A Few Changes This round we implemented a few changes which were suggested during our Special Super Drift Championship Meeting we had a couple weeks prior. We held an early Driver’s Meeting to go over the line that would be expected and scored. Normally we do this at the Driver’s Meeting just before qualifying, but this made a lot more sense. Even with 2 Driver’s Meetings there was still some confusion with someone regarding the line. Just goes to show you can’t have too much information. We also went back to our fluorescent orange markings for the Clips and Zones. Thanks for Jelani for some great suggestions at the meeting!
The Judges for the evening The judges for this round were the usual suspects. Shaine Collins (L) and Manny Campalans (R). After our Special Meeting, the competitors who attended we able to realize how the judging works here at Super-G, and most importantly, how there cannot be any bias since there are really no “Judgement” calls. All the rules for the Super Drift Championship Series are black and white. No grey area left for judgement calls. These 2 deserve a lot of credit for pushing the scene forward. Their job of being part of the judging panel makes every comp stressful work for them. They were both willing to sacrifice driving to preserve the integrity of the series. I insisted they drive, and have made it a goal of mine to spread our style of judging. Once everyone understands how it works, they will be able to make the calls before the official word is given.
Qualifying Qualifying this round was intense! We had gone with a line very similar to what we had in Round 2, but with a different start and a slightly different line. The competitors were vicious this time around! It seemed everyone stepped up their game and were in it to win it! In the end, Mikko Yang the U.S. Drift Kiing (Team ReveD / Team DStyle) threw down a blistering run and easily snagging Top Qualifier of the day! Mikko was on fire and was seriously the King of Smooth out there. Congratulations Mikko for a well deserved TQ!
Tsuiso Battles Then it was time what we had all been waiting for, the Tsuiso Battles! With 40+ competitors, we knew we were in for a treat, and they did not disappoint! The earlier battles were existing as always, but this round, the Top 8 was INSANE! These guys weren’t playing. As judges we got to observe the competitors playing and joking, but as soon as the lights started to count down, the game faces came out! It all boiled down to Nick Lepisto (Team Futaba USA / RawFew) vs. Aydin Angulo (Team Zenshin), and Alfredo Chan III (Tech 1 Drift) vs. Jason Fordyce (Team Futaba USA / RawFew).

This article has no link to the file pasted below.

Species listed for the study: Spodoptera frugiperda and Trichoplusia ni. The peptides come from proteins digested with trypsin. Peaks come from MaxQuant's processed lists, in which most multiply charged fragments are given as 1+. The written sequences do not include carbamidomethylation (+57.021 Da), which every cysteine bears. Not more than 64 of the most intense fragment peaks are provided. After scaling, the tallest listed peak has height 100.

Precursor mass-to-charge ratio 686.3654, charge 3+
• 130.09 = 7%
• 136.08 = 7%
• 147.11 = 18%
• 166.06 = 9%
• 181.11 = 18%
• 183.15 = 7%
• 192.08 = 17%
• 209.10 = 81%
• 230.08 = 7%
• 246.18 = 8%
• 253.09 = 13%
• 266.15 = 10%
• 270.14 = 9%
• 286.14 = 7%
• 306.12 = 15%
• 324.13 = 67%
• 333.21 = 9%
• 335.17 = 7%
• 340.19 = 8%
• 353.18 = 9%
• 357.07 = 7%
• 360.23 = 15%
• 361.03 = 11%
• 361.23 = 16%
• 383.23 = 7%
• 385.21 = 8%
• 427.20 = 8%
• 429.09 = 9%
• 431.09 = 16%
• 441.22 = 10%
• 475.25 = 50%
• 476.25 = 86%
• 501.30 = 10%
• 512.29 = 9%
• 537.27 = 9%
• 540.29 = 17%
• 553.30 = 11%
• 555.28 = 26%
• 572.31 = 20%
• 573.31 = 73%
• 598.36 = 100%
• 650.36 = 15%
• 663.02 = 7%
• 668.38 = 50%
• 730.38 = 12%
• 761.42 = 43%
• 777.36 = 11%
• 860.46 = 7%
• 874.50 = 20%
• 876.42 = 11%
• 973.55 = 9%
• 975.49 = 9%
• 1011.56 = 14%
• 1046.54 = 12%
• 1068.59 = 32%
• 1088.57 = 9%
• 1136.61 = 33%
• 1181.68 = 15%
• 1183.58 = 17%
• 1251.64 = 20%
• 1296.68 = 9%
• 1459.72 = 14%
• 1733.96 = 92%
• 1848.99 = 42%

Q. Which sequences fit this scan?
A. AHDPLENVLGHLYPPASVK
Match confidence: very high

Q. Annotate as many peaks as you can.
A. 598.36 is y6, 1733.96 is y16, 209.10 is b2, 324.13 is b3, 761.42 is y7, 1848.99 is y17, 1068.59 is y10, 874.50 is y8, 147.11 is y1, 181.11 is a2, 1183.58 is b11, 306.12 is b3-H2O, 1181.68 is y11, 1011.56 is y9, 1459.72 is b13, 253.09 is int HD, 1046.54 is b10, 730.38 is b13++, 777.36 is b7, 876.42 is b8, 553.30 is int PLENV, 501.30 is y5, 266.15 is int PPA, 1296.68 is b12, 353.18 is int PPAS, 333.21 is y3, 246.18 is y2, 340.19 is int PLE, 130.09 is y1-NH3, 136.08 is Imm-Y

First up was Alfredo vs. Jason for 3rd and 4th spot. It was a really close battle, but in the end it was Alfredo for 3rd place on the podium with a cleaner run!
Then it was time for the Final, Nick vs. Aydin! Both these guys were on fire all night! This had to be the most intense battle we have seen this season. Both drivers had contact cancelling them out and it was all about a OMT! The OMT was NUTS! Nick on his chase was right on Aydin’s door the entire run. This was the closest run this season! Then it was Nick’s turn to lead, and in zone 1 Aydin fell back just a bit. Nick was on a winning run, then it happened, Nick made contact right after Zone 2, giving Aydin the win! Aydin was killing it all night and definitely earned the win!
Congratulations 1st Place – Aydin Angulo (Team Zenshin), 2nd Place – Nick Lepisto (Team Futaba USA / RawFew), and 3rd Place – Alfredo Chan III (Tech 1 Drift)!
The Sportsman class was exciting as always! Great job Guys!
Congratulations 1st Place – Braxton Strickland, 2nd Place – Michael Gray, and 3rd Place – Gerald Maugeri!
Official Point Standings for the Super Drift Championship Series – SoCal Region: